(1) Bicocca University, Milan, Italy
(2) University of Ferrara, Ferrara, Italy
(3) University di Bologna, Bologna, Italy
* Corresponding author Email:
Only in recent times has the importance of gingival crevicular fluid in periodontal health and in particular in maintaining the integrity of periodontium during application of orthodontic forces been enhanced. The aim of this short review is to evaluate the importance of substances as valid biomarkers of periodontal health during orthodontic movements.
The conclusion is that GCF is a powerful vehicle for clinical diagnostics, since it contains different biochemical and cellular arrays in relation to different clinical situations indicative of the state of periodontal health during orthodontic treatment.
Gengival crevicular fluid (GCF) is an important source of biomarkers related to the state of health of deeper-seated tissues of periodontium. These properties can be particularly useful in monitoring the effectiveness of orthodontic treatment and the response of the alveolar bone to orthodontic forces. In recent years, thanks to sophisticated biochemical analysis, several biomarkers of alveolar bone have been discovered. These biomarkers change in special clinical situations, such as severe periodontal disease, osseointegration, trauma due to orthodontic movements and are therefore indicative both of active pathology or healing. This review aims to assess the current knowledge about biomarkers of periodontal tissues during orthodontic treatment.
In fact, the clinical parameters do not allow to assess the state of suffering of the periodontium, especially alveolar bone remodelling during orthodontic treatment. Gengival crevicular fluid allows very specific and non-invasive biochemical analysis, so the study of biomarkers of GCF is a very exciting prospect for future clinical applications. The biological mechanism that controls the passage from the stimulus, application of continuous orthodontic forces, to the reaction, displacement of the tooth in the periodontal space, can be evaluated in accordance with the theory of tension-pressure and cell differentiation, resulting in tooth movement or retention controlled by biochemical signals1,2.
Recent reviews describe the main gingival crevicular fluid (GCF) biomarkers related to orthodontic movements and classified them into four main groups: biomarkers of inflammation, bone metabolism, cell death and bone deposition and mineralization.
Biomarkers of inflammation: Interleukins (IL-1𝛽, IL-6, IL-8), Tumour Necrosis factors (TNF-𝛼), Colony-stimulating factors (M-CSF, G-CSF, GM-CSF), Prostaglandins (PGE), Vascular endothelial growth factors (VEGF), Calcitonin gene related peptide (CGRP), Substance P.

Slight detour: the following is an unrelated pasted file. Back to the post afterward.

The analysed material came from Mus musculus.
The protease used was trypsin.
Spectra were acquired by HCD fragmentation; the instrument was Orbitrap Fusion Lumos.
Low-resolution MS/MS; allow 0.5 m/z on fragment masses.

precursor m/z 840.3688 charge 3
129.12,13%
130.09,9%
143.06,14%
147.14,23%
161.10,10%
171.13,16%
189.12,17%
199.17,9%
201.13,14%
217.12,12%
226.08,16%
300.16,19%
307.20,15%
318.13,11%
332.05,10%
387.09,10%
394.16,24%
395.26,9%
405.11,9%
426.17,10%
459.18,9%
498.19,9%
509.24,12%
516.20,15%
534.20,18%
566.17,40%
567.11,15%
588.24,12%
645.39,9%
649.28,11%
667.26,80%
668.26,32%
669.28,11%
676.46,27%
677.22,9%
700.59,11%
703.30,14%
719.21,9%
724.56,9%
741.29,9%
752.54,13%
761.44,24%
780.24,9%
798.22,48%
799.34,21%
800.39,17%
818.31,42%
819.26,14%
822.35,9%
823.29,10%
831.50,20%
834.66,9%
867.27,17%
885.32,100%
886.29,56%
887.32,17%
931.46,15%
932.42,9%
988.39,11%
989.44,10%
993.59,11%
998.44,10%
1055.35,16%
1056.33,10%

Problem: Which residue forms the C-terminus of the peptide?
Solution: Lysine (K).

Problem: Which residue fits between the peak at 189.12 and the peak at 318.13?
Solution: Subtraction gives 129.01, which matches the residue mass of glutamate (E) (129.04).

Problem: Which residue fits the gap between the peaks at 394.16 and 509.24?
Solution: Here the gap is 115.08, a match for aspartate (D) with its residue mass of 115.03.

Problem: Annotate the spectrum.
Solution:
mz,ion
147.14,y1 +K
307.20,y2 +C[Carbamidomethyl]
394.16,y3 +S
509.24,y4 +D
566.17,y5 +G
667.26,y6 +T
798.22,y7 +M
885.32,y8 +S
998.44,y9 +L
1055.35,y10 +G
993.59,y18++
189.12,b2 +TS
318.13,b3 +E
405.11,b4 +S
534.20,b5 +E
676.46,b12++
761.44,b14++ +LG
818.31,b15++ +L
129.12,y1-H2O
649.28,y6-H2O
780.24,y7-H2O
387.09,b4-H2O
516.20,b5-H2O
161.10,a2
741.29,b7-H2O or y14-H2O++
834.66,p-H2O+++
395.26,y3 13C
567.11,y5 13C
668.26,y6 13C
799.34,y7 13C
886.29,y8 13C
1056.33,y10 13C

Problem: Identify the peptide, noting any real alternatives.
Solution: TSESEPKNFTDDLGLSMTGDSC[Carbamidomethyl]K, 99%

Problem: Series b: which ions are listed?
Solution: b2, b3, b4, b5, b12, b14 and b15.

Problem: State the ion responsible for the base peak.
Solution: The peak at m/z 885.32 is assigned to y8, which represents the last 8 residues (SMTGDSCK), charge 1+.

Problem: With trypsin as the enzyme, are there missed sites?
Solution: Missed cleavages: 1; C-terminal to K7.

IL-1 𝛽 s the most potent cytokine stimulating osteoclast activity and attracting white blood cells and other cellular mediators in the process of bone remodelling. It is the first polypeptide regulating the processes of resorption and neo-bone apposition in relation to mechanical stress. Moreover, IL-1 𝛽 is one of the mediators of inflammation which induces the secretion of substances causing pain. Besides, IL-1 𝛽 is produced by the periodontal ligament in a quantity sufficient to diffuse into the gingival crevicular fluid and has been identified as a biomarker of orthodontic movement.
Interleukin-6 (IL-6) is a cytokine involved in the process of bone resorption. IL-6 promotes the differentation of osteoclast cells and can activate mature osteoclasts7,8. Moreover, IL-6 is involved in osteoclastogenesis through stromal or osteoblastic cells, infact the level of IL-6 in gingival crevicular fluid (GCF) increases during orthodontic tooth movement. These findings suggest that IL-6 may play important roles in bone resorption during orthodontic tooth movement.
Several studies have demonstrated increased level of IL-8 at periodontal deep ligament (PDL) tension sites, so IL-8 is a promoting factor for bone remodeling. Increased levels of these proinflammatory cytokines are demonstrated in GCF during orthodontic tooth movement.
Tumour Necrosis factors (TNF-𝛼) is another potent proinflammatory cytokine that stimulates acute or chronic inflammation and bone resorption, favouring the production of osteoclasts in the presence of Colony-stimulating factors (M-CSF, G-CSF, GM-CSF).
Macrophages-Colony-Stimulating Factors (M-CSF) are glycoproteins promoting the activity of monocytes-macrophages and granulocytes. In mice they interact in bone remodelling during the movement of the teeth. The M-CSF are produced in the early phase of bone remodelling, stimulating osteoclasts maturation.